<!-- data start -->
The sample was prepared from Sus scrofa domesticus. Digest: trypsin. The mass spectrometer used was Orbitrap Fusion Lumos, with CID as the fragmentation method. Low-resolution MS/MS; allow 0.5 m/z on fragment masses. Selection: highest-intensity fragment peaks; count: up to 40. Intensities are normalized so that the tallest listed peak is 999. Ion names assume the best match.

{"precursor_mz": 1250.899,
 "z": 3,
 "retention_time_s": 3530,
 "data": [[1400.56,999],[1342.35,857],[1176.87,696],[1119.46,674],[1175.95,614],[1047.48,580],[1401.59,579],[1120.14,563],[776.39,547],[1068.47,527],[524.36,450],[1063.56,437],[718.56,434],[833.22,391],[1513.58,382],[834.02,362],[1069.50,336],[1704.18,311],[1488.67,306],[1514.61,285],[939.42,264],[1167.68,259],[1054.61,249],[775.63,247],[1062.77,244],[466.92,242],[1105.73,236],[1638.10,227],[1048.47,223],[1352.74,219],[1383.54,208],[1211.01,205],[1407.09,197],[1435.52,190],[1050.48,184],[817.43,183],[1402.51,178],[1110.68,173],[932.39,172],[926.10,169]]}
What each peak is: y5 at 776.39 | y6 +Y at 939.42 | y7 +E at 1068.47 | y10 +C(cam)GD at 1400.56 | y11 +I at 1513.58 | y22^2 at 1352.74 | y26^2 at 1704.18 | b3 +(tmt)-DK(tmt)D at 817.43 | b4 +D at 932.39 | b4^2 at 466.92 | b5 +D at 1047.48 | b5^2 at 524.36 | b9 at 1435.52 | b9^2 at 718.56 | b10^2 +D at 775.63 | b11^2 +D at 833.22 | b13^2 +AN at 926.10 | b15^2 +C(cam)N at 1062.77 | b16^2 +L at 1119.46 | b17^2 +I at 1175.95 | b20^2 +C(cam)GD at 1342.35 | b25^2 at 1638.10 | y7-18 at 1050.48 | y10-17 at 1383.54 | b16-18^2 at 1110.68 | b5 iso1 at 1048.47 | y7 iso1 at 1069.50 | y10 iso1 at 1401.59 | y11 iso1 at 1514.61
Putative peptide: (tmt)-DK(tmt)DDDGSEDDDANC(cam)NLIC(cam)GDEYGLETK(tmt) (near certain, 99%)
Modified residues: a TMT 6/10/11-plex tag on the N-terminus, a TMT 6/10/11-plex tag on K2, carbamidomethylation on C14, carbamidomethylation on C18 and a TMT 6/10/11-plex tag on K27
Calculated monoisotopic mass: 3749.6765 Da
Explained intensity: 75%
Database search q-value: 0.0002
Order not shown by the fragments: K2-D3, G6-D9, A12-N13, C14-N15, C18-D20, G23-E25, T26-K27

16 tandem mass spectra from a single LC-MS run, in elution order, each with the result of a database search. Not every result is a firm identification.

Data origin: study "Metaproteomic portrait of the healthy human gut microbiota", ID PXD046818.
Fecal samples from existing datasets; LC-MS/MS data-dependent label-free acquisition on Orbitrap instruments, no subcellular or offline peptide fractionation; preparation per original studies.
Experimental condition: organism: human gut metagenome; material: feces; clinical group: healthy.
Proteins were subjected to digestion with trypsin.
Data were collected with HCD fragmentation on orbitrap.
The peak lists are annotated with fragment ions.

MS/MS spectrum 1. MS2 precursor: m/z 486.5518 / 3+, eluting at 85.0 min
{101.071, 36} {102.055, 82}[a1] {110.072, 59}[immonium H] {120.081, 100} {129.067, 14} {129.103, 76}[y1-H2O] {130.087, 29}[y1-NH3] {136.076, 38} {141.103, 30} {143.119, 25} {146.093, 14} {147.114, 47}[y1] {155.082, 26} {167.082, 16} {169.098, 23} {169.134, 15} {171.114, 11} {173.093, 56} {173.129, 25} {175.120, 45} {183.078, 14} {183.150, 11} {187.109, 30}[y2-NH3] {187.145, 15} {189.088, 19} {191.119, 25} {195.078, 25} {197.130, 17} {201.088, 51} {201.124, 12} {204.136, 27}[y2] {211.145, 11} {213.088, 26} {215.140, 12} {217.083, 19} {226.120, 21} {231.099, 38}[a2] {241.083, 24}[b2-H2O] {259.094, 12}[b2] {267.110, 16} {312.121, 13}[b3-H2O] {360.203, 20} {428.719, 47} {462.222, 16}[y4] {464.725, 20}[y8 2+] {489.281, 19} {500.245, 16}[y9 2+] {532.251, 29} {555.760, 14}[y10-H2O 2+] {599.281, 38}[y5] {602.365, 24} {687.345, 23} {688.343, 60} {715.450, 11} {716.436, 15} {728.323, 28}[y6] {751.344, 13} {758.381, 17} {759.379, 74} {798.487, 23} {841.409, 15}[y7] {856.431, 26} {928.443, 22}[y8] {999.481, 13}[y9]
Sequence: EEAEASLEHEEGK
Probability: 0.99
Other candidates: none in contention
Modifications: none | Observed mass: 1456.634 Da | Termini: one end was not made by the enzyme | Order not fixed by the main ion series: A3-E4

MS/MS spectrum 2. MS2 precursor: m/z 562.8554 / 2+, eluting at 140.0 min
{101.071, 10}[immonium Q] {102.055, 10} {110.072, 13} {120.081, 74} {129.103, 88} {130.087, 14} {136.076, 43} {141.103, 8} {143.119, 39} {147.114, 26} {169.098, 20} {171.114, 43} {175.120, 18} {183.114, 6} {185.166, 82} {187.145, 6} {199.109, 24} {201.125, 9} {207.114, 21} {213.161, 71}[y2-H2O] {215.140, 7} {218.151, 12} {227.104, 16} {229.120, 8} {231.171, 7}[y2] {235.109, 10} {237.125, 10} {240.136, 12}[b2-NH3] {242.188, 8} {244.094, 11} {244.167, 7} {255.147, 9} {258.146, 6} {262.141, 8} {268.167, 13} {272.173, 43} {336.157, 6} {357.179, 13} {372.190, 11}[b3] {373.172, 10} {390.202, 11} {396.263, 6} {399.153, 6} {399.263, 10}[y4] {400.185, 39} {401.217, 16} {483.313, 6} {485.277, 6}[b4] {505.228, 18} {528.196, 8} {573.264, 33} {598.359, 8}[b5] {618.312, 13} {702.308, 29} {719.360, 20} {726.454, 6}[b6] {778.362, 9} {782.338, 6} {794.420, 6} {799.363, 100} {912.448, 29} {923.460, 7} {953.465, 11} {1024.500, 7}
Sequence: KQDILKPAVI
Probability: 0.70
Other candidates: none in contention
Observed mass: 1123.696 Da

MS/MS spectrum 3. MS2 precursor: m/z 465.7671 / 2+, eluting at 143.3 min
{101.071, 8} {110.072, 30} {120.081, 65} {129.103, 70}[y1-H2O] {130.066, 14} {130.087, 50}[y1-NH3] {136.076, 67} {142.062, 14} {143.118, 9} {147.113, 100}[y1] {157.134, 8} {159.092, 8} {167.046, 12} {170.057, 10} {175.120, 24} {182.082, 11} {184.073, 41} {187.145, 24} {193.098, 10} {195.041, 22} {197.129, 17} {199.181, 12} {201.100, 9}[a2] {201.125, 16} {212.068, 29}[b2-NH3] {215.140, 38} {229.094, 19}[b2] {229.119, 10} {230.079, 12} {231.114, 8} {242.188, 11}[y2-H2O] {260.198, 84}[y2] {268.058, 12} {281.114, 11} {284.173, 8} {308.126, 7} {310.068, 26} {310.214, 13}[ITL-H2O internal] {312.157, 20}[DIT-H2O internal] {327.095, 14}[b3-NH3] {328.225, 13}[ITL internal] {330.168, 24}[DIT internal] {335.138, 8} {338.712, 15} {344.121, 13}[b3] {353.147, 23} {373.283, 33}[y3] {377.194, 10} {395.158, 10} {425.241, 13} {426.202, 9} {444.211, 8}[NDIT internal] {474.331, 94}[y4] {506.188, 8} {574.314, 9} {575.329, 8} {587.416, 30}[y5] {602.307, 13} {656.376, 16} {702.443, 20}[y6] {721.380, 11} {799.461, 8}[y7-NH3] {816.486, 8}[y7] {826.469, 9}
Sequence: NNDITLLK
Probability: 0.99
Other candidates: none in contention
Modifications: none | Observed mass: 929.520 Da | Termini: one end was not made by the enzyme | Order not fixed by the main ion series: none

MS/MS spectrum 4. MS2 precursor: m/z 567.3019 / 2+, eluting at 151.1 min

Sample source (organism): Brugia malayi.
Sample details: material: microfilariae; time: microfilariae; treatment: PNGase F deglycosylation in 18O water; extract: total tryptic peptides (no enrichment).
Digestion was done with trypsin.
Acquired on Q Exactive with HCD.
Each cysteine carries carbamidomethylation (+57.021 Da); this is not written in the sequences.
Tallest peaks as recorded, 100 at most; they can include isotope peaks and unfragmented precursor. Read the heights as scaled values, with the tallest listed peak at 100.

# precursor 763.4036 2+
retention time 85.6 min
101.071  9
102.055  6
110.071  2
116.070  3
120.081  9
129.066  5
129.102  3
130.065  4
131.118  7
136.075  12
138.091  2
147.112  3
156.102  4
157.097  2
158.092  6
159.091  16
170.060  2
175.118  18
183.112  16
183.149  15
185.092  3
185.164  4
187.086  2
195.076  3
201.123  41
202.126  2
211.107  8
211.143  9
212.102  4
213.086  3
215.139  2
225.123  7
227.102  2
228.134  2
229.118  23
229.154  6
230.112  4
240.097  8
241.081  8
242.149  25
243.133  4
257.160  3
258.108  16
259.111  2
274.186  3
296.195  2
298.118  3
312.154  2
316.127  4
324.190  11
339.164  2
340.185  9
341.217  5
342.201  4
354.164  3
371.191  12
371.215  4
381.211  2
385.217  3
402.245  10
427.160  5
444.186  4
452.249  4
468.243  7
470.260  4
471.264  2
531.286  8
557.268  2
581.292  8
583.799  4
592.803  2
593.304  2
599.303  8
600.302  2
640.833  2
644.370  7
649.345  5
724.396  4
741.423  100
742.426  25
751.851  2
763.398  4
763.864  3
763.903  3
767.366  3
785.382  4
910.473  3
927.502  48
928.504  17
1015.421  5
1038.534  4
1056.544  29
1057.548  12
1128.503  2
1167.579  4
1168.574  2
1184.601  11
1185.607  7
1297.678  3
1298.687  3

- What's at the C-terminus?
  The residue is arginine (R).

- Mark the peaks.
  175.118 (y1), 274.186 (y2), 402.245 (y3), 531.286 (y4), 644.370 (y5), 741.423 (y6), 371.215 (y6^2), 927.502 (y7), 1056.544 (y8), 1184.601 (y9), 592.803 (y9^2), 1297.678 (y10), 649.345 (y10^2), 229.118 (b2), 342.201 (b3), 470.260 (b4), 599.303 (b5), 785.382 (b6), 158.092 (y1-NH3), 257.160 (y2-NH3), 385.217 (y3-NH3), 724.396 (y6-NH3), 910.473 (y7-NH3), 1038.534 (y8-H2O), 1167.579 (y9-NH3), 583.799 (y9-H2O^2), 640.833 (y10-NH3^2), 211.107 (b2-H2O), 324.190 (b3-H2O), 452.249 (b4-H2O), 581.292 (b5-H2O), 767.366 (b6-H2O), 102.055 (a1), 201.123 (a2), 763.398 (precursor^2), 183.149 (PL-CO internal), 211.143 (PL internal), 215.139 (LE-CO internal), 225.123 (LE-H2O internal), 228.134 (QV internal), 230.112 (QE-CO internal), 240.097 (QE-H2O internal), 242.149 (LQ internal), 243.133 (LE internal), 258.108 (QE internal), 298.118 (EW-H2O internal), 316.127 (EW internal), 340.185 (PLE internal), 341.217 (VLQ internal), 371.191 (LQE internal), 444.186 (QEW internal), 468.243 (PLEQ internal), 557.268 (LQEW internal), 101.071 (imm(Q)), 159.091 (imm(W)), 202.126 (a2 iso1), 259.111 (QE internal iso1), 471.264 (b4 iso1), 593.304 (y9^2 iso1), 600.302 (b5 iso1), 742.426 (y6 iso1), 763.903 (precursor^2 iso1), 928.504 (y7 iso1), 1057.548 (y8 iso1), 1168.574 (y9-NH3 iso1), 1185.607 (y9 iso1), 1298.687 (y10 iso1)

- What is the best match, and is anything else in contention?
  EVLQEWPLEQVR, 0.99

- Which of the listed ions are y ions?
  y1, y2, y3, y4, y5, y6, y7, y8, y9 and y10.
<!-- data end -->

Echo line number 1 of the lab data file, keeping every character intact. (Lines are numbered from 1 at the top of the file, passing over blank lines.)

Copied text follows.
The sample was prepared from Sus scrofa domesticus. Digest: trypsin. The mass spectrometer used was Orbitrap Fusion Lumos, with CID as the fragmentation method. Low-resolution MS/MS; allow 0.5 m/z on fragment masses. Selection: highest-intensity fragment peaks; count: up to 40. Intensities are normalized so that the tallest listed peak is 999. Ion names assume the best match.